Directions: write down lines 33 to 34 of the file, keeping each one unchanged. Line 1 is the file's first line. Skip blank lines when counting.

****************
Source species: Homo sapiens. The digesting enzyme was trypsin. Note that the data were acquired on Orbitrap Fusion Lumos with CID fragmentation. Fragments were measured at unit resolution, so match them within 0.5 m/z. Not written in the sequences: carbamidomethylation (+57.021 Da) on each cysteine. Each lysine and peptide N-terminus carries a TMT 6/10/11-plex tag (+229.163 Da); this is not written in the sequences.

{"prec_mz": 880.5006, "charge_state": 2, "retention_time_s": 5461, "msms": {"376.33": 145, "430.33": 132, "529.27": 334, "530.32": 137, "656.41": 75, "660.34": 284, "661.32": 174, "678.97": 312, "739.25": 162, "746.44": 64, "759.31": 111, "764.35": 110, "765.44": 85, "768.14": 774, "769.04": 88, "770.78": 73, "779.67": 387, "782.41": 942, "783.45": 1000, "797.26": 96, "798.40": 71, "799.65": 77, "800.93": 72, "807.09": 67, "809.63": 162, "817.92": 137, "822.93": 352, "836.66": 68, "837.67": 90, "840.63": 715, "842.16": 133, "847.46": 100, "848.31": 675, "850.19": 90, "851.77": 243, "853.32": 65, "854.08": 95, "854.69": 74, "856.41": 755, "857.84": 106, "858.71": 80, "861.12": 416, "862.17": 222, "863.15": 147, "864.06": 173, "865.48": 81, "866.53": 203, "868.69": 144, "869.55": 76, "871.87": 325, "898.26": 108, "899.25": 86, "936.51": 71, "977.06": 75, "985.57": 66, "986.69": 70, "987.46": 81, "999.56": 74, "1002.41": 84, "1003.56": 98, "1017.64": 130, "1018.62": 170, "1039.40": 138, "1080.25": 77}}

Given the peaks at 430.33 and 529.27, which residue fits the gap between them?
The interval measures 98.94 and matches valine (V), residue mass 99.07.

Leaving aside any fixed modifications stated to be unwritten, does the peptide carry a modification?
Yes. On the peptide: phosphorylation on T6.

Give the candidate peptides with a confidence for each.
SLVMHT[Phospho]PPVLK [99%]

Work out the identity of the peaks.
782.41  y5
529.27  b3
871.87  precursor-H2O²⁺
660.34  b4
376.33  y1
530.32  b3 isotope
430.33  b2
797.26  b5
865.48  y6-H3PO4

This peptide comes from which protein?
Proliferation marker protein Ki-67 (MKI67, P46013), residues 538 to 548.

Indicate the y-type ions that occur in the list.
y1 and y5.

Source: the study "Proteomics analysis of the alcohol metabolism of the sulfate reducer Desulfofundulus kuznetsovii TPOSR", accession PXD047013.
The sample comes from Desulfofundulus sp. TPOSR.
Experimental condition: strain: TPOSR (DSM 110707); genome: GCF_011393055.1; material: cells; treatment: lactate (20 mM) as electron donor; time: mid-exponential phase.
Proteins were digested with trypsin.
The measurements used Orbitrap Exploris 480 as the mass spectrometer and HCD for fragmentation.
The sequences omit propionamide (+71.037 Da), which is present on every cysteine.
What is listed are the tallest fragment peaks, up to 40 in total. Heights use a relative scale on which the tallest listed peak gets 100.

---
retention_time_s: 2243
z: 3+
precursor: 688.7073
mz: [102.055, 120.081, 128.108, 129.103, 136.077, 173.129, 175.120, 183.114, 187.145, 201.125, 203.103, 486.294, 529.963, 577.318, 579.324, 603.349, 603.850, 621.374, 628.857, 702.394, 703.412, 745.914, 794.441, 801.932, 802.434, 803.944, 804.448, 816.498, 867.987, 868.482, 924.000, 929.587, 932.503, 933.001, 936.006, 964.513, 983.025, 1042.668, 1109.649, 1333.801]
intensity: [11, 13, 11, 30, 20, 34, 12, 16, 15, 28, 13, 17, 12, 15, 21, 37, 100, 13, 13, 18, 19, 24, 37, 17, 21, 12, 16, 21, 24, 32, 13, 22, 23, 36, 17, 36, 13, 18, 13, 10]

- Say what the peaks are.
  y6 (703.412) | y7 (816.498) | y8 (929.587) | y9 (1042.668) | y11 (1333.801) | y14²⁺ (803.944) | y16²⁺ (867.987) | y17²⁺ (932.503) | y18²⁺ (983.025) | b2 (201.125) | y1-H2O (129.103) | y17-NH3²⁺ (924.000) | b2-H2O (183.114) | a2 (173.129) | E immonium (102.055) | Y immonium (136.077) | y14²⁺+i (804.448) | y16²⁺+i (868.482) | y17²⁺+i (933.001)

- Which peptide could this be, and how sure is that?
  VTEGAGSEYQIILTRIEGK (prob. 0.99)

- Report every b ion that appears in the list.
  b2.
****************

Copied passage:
precursor: 688.7073
mz: [102.055, 120.081, 128.108, 129.103, 136.077, 173.129, 175.120, 183.114, 187.145, 201.125, 203.103, 486.294, 529.963, 577.318, 579.324, 603.349, 603.850, 621.374, 628.857, 702.394, 703.412, 745.914, 794.441, 801.932, 802.434, 803.944, 804.448, 816.498, 867.987, 868.482, 924.000, 929.587, 932.503, 933.001, 936.006, 964.513, 983.025, 1042.668, 1109.649, 1333.801]